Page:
The breakout star of the minor league season would have to be third baseman Giovanny Urshela, who followed up his elite 24 games in Akron with 3.1 great-defense WAR in 104 Triple-A games. Urshela saw a nice spike his power, posting a .197 isolated power (149 ISO+) while making a ton of contact. The recently-turned 23-year-old may not walk much (7.0 percent walk rate, 79 BB%+), but he makes a ton of contact and barely strikes out (11.9 percent strikeout rate, 61 K%+). Urshela got better at making contact with pitches he could do something with in 2014, and now that he is doing that, his high-contact ways could yield great offensive seasons like the one he put up here in Columbus.
Infielder Jose Ramirez spent a lot of time in Cleveland, but while he was in Columbus, he foreshadowed his nice showing in August and September. Ramirez posted 1.6 average-defense WAR in just 60 games, giving Columbus yet another infielder playing at an All-Star level. Ramirez’s power boost in 2014 (.139 isolated power, 105 ISO+) feels like a Huntington Park aberration, but even if it slides back down to normal, the 22-year-old’s low strikeout-decent walk combination (10.8 percent strikeout rate, 56 K%+; 9.0 percent walk rate, 102 BB%+) will play well in Cleveland.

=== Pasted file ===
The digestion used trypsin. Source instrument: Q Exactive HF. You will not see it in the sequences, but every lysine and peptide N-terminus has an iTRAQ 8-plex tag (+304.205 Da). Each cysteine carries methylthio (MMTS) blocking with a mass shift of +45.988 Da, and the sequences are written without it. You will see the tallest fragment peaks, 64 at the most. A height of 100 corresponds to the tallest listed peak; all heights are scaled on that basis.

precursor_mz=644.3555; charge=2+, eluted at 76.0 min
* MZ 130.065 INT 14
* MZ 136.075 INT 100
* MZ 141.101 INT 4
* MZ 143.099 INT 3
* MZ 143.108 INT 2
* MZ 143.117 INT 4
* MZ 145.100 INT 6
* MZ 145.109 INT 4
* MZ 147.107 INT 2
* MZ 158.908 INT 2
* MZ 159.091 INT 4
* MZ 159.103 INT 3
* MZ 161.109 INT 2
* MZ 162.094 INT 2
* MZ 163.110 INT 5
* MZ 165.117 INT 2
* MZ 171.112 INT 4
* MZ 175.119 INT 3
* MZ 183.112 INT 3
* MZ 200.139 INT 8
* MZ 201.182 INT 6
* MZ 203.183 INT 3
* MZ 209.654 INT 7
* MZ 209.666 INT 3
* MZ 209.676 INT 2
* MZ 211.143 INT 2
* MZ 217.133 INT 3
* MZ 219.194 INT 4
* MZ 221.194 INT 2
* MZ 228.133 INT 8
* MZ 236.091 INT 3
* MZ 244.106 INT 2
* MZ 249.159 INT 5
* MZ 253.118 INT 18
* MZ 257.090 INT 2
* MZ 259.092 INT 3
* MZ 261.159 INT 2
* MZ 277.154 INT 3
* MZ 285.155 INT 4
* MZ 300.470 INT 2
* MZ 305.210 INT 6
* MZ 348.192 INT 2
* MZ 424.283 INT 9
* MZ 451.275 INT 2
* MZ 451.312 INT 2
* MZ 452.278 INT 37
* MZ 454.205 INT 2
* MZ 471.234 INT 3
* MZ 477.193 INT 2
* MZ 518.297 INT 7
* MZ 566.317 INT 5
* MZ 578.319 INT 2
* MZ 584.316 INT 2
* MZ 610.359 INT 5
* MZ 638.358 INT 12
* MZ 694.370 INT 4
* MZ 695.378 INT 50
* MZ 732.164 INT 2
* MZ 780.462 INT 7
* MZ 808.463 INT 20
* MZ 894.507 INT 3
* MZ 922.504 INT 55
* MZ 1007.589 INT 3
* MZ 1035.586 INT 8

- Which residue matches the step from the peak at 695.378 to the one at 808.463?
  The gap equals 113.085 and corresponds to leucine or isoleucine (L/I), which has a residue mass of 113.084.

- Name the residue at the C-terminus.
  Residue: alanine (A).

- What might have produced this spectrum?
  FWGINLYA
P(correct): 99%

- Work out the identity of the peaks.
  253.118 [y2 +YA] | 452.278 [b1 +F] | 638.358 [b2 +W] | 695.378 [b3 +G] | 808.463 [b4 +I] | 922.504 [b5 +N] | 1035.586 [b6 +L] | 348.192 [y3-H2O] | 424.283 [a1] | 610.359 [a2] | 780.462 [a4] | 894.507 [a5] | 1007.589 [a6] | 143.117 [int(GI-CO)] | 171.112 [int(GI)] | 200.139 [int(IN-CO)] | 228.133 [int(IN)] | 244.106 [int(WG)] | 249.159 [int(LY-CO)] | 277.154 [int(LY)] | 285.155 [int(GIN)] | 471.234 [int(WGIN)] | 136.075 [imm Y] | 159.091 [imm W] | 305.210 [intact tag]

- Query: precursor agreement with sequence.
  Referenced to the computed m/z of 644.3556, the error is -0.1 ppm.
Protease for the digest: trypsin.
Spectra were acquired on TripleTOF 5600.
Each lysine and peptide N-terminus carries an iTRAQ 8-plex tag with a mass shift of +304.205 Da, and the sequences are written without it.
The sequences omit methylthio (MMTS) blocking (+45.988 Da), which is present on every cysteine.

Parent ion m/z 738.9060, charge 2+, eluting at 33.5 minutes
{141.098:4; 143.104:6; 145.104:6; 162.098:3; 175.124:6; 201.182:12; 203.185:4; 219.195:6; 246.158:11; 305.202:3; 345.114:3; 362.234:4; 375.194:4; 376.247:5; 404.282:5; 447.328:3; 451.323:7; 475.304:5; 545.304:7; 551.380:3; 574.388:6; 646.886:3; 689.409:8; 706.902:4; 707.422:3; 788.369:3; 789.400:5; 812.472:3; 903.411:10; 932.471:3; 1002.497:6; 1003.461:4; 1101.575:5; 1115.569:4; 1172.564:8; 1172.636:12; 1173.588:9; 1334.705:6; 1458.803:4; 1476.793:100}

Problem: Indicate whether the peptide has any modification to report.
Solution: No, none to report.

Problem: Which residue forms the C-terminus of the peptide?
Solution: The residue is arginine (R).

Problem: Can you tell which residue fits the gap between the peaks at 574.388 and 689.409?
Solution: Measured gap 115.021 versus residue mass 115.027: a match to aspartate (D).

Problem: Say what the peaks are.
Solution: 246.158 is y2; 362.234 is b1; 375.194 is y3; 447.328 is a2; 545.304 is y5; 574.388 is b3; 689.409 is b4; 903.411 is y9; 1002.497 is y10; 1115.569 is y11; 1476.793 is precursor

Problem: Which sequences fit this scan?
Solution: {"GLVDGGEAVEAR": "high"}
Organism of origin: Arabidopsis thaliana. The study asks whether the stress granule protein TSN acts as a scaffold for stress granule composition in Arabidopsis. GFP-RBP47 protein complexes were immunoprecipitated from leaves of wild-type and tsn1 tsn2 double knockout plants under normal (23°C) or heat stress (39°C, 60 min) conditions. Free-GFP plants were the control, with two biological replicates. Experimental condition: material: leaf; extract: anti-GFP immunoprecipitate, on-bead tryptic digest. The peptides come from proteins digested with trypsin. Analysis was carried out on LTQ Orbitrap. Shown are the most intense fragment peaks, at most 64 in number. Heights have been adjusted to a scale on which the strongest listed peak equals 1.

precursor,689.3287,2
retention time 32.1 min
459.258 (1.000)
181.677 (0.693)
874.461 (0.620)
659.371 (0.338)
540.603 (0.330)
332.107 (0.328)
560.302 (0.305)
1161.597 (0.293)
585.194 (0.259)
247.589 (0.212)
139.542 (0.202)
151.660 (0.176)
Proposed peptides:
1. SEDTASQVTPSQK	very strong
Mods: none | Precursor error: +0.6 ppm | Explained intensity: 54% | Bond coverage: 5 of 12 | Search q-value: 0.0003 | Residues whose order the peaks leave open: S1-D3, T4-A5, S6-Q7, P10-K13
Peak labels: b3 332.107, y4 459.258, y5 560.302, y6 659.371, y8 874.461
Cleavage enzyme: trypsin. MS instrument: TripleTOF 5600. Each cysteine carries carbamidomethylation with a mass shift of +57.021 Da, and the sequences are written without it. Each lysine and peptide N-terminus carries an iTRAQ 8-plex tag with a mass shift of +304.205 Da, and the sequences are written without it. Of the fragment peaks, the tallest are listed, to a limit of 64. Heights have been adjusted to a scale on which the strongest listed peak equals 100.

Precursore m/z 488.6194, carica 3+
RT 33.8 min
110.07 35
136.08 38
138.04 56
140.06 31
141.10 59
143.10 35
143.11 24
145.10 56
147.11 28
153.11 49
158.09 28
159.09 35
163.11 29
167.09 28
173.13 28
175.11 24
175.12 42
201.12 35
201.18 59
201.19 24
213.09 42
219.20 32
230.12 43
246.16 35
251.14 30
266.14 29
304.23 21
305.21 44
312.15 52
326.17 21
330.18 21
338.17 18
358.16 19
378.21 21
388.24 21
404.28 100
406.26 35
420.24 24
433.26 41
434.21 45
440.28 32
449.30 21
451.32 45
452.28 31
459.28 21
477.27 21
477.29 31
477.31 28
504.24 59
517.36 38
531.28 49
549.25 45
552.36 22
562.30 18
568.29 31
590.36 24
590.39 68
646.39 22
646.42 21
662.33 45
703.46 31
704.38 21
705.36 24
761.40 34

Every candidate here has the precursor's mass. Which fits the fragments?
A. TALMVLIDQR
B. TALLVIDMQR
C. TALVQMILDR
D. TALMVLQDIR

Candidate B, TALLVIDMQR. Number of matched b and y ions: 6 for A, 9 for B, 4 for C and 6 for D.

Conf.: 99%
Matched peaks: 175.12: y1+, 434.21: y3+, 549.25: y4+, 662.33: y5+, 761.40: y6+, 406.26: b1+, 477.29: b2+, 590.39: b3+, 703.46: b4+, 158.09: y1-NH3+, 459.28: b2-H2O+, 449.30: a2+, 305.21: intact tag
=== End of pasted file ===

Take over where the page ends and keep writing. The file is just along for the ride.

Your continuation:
Outfielder Tyler Holt started the season in Akron, but he pushed his way up to Columbus, where the 25-year-old just continued to hit. Holt combined that offense with his elite ability in the outfield to post 2.7 great-defense WAR in just 59 games, very similar to what Perez accomplished. Holt’s .378 BABIP (122 BABIP+) is unlikely to last, but with the ability to post a 16.5 percent strikeout rate (85 K%+) and 14.3 percent walk rate (162 BB%+) and play very good defense in all three outfield positions, Holt has the ability to contribute really good value, something he could bring to Cleveland in a fourth outfielder role as soon as opening day.